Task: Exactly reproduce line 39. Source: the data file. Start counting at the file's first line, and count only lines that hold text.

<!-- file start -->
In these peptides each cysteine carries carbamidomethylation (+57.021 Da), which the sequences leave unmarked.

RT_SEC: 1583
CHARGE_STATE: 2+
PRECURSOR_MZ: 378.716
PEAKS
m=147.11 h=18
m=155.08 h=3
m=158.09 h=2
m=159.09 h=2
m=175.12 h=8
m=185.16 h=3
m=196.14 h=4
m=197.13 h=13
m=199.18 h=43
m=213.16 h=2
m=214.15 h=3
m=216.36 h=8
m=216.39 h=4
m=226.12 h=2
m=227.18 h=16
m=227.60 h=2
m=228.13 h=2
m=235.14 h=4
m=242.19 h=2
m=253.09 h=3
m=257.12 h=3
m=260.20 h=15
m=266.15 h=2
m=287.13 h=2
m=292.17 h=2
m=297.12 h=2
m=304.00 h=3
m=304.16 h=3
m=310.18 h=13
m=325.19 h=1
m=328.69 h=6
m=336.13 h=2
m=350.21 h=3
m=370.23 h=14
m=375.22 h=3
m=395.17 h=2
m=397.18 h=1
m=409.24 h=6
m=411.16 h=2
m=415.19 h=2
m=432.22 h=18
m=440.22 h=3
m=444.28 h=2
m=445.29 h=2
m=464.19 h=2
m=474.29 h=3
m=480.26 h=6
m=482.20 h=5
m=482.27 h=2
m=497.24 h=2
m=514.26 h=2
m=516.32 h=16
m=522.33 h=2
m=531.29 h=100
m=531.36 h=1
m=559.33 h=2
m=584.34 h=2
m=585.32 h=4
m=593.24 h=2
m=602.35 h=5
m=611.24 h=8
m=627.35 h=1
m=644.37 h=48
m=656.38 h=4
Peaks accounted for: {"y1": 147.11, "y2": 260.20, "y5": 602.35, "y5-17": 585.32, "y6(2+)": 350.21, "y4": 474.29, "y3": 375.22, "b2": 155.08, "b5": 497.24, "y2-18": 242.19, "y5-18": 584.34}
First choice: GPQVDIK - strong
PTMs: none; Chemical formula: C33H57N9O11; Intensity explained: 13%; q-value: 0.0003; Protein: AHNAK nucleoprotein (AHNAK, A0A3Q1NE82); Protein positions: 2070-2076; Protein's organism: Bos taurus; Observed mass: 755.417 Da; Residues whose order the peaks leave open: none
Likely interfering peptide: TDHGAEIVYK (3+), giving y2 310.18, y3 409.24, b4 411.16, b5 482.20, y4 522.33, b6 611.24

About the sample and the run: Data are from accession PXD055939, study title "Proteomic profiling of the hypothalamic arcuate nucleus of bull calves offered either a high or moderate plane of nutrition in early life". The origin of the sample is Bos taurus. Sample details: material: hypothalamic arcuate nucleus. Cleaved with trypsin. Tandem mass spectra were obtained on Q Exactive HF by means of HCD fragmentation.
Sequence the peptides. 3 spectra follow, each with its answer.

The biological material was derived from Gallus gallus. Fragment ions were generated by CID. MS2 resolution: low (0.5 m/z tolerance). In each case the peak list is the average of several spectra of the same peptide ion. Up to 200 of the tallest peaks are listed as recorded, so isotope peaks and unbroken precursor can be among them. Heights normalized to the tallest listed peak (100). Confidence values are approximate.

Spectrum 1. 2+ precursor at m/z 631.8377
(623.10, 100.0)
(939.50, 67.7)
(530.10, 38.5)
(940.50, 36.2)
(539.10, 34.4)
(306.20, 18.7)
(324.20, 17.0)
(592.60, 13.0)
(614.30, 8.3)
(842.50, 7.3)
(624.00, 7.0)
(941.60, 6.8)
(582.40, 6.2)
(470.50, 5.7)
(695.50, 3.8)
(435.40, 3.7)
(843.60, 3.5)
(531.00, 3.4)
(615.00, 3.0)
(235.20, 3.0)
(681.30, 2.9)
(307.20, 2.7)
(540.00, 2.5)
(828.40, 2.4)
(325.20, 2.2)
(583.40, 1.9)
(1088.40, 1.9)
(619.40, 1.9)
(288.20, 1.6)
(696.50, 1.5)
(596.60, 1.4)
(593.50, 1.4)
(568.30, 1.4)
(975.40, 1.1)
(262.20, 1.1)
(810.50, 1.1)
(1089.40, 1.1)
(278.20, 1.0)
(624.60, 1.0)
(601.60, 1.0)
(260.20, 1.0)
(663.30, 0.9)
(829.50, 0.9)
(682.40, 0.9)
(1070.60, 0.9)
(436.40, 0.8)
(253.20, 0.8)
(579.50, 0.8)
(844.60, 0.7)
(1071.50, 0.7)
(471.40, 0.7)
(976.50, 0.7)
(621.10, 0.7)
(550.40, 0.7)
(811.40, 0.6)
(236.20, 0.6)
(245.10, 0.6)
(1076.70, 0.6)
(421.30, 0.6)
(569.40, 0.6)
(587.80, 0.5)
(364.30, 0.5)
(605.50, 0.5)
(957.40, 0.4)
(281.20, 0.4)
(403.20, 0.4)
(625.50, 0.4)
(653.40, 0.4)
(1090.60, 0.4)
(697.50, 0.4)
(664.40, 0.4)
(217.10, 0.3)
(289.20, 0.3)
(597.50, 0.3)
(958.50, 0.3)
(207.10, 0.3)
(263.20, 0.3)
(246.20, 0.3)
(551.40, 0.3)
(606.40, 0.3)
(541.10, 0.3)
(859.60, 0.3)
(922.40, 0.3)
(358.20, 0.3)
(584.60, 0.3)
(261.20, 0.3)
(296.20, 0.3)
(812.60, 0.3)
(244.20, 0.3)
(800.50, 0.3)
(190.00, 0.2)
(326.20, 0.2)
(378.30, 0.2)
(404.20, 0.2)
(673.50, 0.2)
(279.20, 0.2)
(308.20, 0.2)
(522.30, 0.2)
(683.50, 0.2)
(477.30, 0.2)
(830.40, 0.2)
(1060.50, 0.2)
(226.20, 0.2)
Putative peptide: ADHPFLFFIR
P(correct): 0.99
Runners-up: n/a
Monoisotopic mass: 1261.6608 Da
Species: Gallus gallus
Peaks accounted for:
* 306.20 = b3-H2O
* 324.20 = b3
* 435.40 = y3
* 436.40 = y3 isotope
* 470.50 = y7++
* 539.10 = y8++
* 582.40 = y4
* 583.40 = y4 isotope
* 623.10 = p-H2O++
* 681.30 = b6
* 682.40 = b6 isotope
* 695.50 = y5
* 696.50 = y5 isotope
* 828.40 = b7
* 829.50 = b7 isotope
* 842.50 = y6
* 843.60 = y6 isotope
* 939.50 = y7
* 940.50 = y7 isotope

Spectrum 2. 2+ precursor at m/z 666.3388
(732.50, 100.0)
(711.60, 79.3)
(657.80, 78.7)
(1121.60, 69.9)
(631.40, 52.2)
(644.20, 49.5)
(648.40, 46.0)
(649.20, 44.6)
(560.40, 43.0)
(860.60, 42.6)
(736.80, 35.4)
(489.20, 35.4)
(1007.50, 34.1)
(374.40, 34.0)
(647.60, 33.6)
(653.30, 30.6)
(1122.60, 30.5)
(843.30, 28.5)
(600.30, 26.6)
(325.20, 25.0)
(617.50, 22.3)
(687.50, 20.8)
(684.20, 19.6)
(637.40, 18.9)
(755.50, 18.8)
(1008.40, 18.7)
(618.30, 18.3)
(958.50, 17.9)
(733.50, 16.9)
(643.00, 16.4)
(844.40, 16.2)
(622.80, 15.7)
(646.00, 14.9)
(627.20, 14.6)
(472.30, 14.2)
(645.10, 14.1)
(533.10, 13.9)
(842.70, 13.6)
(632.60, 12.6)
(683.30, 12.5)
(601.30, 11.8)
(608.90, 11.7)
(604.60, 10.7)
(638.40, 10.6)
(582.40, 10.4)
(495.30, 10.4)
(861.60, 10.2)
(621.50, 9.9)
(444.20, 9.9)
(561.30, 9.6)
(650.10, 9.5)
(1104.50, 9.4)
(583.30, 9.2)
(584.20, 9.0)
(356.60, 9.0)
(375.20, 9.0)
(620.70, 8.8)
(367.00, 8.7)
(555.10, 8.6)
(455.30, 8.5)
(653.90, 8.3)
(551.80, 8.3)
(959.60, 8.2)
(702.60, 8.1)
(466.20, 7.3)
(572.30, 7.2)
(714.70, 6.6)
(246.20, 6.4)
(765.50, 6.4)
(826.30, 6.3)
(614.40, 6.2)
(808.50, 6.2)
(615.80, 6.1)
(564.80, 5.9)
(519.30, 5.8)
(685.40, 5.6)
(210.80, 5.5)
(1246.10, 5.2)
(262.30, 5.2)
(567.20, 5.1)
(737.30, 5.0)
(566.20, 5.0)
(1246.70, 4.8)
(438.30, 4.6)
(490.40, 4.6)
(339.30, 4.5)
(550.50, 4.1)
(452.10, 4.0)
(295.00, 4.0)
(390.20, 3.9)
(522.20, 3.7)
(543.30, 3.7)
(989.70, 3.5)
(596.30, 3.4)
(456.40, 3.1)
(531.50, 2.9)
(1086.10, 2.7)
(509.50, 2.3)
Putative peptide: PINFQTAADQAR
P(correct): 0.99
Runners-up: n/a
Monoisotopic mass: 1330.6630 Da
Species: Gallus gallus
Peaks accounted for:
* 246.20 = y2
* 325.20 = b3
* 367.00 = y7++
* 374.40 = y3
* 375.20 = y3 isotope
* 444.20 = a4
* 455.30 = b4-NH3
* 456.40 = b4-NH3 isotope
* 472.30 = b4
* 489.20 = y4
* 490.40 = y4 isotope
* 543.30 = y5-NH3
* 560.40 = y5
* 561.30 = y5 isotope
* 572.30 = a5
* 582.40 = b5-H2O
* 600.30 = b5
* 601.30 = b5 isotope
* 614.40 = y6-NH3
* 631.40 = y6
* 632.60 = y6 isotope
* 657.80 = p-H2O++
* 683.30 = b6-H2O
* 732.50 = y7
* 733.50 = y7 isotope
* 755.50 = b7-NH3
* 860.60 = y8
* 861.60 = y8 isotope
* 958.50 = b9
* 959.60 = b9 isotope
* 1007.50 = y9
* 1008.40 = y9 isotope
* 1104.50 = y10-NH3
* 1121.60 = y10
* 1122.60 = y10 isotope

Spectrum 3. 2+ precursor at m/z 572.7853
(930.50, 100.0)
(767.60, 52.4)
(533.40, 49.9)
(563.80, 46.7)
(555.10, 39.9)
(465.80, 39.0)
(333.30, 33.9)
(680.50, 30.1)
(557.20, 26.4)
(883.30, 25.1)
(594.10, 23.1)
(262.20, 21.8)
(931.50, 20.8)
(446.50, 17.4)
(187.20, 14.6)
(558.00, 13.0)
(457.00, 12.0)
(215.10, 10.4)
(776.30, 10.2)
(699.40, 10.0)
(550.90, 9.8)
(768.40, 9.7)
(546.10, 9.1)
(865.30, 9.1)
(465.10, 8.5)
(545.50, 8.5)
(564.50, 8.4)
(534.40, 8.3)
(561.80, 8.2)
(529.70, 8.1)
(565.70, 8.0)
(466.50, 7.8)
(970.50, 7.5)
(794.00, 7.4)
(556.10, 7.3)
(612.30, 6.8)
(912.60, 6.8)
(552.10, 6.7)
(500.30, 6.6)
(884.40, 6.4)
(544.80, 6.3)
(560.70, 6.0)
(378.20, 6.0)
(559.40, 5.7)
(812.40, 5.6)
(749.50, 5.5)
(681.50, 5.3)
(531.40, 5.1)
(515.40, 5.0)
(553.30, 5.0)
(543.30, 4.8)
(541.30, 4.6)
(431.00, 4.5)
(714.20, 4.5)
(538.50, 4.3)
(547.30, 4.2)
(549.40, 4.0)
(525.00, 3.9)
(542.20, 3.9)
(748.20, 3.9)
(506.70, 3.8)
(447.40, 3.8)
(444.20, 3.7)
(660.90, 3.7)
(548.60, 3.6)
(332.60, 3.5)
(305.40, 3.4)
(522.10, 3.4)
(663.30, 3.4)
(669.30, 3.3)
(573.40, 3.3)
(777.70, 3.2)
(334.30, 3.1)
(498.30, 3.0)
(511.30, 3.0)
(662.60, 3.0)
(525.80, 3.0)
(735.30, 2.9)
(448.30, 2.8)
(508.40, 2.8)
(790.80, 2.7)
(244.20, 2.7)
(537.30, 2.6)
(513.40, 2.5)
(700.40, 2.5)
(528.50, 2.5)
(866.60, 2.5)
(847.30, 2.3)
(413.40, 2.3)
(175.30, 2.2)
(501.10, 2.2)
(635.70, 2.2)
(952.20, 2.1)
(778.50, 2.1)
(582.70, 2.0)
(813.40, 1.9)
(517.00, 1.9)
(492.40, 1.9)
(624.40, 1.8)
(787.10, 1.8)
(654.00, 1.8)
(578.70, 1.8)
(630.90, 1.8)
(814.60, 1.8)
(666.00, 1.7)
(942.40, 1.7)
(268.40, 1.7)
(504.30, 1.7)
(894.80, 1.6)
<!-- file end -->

m=370.23 h=14